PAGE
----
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here when we could be processing amendments and working on bills. all we need is an indication from the majority leader that these bills are going to be open for amendments. we've tried that a few times. it's worked quite well. it's amazing how the senate can function when members are allowed to participate, offer amendments, get votes and move forward. i recommend we try that more often. mr. reid: madam president, we are where we are. i think it's very clear from outside sources -- take, for example, i repeat what caro said writing the definitive work on lyndon johnson about the difficult job i've had is because of how the senate has changed because of what has taken place in the last couple years. we have had bills that we have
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been able to work things out with republicans and that's pleasant. i'm glad we've been able to do. but most of the time we can't do that. we have one republican senator in tense negotiations with pakistan on a lot of very sensitive issues that wants to do something that's outside the scope of rational thinking which holds legislation up. so we've had -- we've tried very hard all different ways to move legislation in this body but for the first time in the history of the country the number-one issue in the senate of the united states has been a procedural thing, how do we get on a bill, a motion to proceed to something. that has taken over the senate and it needs to go away. we shouldn't have to do that anymore. mr. mcconnell: the final thing i would say is just last week the chairman of the appropriations committee, senator inouye, said his committee's been working hard to have the bills ready to go. to date, the panel has cleared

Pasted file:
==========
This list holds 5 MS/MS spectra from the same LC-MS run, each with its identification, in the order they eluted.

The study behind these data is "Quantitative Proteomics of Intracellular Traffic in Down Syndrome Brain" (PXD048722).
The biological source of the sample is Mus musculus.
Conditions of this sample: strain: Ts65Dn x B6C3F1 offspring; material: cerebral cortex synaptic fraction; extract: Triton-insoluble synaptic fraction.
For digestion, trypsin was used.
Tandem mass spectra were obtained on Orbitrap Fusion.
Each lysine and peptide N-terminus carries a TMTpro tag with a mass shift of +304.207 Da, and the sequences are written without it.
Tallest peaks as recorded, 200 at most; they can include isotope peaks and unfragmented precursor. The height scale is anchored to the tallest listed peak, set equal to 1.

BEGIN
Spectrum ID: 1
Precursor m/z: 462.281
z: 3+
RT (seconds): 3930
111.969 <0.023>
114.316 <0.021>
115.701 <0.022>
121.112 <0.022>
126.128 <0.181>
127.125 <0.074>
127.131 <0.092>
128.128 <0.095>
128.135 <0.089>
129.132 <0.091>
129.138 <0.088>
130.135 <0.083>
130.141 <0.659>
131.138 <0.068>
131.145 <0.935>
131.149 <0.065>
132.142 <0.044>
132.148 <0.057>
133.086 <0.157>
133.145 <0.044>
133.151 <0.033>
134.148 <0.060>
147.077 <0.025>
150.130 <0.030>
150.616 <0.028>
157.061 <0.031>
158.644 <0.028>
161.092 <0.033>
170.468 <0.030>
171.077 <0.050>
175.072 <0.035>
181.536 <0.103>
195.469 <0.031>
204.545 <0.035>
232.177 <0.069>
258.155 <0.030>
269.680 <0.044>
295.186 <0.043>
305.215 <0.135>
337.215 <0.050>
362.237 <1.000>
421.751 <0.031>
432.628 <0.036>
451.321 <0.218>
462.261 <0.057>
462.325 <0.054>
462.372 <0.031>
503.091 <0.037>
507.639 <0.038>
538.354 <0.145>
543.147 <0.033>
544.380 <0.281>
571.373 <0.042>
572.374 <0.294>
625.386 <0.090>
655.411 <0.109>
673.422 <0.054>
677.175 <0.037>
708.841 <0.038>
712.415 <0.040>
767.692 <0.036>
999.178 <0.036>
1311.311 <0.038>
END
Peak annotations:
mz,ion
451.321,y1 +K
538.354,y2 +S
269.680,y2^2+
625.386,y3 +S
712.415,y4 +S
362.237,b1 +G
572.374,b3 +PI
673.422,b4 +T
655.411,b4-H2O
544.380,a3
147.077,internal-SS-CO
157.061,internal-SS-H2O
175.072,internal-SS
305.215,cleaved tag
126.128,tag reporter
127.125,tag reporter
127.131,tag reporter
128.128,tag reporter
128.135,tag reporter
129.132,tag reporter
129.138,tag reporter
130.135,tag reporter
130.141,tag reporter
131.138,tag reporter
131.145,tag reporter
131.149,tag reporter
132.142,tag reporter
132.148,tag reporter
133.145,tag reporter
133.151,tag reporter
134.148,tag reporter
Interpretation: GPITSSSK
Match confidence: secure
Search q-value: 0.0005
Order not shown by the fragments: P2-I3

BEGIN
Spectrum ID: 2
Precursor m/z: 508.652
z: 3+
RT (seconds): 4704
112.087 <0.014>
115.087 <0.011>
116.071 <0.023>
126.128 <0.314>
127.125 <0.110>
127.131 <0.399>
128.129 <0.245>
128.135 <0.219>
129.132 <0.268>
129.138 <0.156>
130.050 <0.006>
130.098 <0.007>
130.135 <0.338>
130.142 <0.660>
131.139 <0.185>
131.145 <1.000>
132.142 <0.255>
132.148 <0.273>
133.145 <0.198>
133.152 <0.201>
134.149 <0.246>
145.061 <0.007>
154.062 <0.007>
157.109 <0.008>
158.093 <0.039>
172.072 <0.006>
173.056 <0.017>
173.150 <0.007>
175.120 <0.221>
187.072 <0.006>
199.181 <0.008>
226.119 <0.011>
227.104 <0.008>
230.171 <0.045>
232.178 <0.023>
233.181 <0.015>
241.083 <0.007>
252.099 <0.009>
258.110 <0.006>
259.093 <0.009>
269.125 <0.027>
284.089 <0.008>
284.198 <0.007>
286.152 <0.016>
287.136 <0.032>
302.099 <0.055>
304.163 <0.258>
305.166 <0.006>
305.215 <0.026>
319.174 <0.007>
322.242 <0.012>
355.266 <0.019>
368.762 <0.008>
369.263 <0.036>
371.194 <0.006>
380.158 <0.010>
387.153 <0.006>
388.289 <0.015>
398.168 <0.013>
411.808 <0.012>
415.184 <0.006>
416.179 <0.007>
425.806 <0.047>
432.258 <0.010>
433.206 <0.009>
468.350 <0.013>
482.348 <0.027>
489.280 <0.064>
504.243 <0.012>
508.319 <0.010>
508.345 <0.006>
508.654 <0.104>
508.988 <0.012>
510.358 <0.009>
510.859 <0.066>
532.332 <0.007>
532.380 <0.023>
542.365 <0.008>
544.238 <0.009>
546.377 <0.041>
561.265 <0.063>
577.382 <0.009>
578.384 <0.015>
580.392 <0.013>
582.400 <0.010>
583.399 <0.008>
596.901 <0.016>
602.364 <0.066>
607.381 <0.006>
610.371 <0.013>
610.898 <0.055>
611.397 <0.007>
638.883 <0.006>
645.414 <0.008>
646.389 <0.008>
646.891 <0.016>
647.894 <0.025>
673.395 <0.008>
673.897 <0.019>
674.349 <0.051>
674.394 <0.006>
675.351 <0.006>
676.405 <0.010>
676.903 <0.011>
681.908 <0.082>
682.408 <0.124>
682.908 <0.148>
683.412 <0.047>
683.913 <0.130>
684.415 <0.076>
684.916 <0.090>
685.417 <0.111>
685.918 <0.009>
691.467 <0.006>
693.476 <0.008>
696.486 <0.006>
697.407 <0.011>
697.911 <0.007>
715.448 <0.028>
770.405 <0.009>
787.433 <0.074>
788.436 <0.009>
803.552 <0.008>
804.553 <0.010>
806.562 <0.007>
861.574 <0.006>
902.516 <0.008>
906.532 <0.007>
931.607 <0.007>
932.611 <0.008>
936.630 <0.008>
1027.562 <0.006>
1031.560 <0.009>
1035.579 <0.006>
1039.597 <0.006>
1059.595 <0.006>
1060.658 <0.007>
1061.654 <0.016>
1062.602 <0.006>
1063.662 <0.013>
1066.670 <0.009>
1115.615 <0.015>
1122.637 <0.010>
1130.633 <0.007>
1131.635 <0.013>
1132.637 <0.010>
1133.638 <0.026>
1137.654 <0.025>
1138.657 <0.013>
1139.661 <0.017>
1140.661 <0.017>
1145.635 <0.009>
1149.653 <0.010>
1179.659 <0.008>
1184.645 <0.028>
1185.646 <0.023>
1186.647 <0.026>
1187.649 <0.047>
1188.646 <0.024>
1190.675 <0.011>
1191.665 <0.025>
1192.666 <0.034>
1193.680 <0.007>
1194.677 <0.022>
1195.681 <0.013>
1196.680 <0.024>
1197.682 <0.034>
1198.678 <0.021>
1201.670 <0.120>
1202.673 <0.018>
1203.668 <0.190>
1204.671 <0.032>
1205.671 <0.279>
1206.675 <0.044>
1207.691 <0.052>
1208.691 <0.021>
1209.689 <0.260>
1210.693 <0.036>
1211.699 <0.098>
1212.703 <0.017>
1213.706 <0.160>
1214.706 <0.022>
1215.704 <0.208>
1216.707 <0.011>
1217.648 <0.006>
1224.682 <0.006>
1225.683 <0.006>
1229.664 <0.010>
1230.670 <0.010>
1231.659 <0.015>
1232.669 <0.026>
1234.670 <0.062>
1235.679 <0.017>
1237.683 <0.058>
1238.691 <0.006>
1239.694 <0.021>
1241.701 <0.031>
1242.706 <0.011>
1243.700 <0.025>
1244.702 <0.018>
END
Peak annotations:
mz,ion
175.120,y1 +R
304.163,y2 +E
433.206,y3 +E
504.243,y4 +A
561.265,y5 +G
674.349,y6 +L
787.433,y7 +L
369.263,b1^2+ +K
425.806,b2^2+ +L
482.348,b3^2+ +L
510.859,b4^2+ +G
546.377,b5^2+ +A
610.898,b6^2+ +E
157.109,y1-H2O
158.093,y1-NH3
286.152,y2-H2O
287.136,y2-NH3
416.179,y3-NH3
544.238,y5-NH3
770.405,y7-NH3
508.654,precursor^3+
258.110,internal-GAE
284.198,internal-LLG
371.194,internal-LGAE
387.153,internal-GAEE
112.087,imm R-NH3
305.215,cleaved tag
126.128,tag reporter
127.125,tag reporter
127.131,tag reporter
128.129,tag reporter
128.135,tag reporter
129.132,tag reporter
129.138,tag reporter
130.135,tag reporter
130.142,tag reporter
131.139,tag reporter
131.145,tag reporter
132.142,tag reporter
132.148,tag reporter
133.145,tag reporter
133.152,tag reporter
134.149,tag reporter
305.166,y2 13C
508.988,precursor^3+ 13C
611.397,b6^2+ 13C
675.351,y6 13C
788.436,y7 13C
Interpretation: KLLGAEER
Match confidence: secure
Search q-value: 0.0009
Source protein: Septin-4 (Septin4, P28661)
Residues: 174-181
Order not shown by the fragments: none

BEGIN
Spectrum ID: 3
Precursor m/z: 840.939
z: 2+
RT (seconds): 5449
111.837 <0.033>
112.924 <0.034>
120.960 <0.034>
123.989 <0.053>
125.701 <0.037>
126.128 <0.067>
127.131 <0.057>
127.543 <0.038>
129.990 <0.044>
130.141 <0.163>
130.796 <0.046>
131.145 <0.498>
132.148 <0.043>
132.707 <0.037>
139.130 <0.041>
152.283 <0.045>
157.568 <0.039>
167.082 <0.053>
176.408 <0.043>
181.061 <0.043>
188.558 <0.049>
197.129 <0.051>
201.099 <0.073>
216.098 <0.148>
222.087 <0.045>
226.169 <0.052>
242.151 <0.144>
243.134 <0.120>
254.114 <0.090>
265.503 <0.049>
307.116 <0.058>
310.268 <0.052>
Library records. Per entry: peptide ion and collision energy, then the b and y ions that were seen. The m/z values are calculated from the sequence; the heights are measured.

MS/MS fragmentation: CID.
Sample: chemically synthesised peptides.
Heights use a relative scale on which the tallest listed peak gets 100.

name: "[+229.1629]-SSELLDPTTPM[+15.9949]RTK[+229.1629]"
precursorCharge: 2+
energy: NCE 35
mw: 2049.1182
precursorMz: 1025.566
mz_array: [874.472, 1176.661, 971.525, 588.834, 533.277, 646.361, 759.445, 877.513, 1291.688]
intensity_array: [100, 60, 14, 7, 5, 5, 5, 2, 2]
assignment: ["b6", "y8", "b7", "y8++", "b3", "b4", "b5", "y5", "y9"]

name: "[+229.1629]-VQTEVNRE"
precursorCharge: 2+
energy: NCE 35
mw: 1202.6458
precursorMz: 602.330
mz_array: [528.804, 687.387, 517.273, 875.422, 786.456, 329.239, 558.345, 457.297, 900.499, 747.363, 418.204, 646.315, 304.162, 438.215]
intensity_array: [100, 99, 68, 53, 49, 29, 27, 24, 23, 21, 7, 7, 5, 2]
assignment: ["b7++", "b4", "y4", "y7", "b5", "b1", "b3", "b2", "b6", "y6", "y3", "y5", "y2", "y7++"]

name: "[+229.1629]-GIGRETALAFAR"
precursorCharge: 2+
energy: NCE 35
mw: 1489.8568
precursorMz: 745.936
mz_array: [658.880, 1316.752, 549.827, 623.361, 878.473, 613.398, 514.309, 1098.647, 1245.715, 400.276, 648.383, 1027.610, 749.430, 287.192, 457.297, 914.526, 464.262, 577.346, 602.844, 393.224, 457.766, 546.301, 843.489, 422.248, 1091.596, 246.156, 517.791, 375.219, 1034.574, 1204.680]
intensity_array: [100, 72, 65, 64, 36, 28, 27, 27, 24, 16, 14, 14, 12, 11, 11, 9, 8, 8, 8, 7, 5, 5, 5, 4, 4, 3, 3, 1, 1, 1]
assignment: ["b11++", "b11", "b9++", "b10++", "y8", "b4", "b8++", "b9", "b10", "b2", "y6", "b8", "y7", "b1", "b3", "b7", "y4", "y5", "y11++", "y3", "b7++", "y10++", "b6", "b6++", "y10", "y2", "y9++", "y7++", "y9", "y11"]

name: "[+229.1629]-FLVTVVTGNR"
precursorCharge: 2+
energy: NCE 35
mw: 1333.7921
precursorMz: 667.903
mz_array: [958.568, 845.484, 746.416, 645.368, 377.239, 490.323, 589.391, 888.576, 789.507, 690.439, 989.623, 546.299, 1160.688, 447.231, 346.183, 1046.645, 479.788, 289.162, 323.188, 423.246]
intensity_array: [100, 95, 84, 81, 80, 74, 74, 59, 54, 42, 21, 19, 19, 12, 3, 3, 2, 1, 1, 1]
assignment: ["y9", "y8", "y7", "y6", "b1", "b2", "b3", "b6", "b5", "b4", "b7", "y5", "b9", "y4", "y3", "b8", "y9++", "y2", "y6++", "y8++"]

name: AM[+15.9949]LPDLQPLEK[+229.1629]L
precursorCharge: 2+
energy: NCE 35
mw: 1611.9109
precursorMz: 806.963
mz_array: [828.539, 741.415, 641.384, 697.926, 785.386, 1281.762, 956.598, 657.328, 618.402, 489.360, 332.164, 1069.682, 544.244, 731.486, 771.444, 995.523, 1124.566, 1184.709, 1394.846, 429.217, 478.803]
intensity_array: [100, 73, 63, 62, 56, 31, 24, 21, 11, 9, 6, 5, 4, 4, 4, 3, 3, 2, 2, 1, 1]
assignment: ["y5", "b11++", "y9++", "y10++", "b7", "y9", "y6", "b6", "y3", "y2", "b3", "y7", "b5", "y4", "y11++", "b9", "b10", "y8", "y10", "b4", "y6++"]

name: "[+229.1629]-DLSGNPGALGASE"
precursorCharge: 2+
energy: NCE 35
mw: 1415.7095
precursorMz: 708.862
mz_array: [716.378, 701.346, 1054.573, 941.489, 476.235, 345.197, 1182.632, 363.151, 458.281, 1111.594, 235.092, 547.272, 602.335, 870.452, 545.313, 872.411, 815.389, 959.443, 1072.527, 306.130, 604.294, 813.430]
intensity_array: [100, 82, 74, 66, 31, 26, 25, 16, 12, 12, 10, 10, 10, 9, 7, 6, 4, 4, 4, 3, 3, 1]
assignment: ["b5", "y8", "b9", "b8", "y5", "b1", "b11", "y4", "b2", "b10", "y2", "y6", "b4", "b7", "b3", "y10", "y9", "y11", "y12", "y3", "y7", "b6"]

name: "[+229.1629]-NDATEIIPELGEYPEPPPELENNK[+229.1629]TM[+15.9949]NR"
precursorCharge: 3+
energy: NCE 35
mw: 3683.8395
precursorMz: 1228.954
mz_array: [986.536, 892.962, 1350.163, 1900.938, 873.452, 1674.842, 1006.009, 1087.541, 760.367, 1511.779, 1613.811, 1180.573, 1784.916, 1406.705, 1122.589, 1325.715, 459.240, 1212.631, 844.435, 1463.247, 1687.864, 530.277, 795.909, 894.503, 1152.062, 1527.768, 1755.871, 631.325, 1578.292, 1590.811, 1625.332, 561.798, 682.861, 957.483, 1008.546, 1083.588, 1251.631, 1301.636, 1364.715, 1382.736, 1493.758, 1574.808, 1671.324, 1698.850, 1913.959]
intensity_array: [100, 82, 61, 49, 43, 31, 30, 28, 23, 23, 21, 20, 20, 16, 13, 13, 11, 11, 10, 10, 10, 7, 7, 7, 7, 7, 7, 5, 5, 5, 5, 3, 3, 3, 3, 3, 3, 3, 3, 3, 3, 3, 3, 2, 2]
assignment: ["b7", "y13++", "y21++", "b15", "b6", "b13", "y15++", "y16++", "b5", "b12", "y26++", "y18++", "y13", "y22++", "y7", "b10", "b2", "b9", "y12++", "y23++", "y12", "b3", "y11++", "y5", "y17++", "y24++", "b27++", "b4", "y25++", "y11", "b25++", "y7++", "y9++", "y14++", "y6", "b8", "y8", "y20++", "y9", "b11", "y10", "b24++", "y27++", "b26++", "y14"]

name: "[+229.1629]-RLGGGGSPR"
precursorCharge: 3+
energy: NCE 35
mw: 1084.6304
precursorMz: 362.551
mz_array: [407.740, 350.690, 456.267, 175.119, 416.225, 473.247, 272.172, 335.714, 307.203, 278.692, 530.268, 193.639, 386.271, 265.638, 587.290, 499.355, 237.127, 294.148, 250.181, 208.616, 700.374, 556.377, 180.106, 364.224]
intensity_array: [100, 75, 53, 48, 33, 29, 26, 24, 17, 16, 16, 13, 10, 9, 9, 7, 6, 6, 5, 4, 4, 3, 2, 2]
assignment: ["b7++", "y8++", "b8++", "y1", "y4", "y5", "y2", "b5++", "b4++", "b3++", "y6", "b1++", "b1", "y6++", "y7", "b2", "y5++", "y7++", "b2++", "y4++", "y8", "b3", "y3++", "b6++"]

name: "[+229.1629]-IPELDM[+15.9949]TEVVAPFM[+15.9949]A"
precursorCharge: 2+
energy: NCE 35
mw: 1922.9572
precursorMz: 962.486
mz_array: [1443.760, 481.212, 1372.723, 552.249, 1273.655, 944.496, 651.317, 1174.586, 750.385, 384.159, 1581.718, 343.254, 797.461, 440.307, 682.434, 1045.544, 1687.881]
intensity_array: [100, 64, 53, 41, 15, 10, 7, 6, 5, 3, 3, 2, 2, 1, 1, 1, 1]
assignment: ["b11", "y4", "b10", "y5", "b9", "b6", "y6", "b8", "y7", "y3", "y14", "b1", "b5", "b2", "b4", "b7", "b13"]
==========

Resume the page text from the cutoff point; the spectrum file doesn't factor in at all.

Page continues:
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nine of 12 annual bills. senator inouye has is quoted as saying on july 10, just last week, after putting us all to work like this i expect some of these bills to pass. i would recommend that my good friend the majority leader heed the advice of the chairman of the appropriations committee of his party. let's pass some appropriation bills. mr. reid: madam president, i don't have a better friend in this body than the chairman of the appropriations committee. i've been one of his big fans, he's been one of my big fans. he of course is a national hero, medal of honor winner and great chairman of the appropriations committee. we work hand in glove. everything that i have said about the appropriation process will be underscored and has been by senator inouye. he supports what we are unable to do. he realizes that. he realizes his counterpart in the house has fumbled with the numbers and makes it extremely difficult to get things done. we understand that. but the main thing,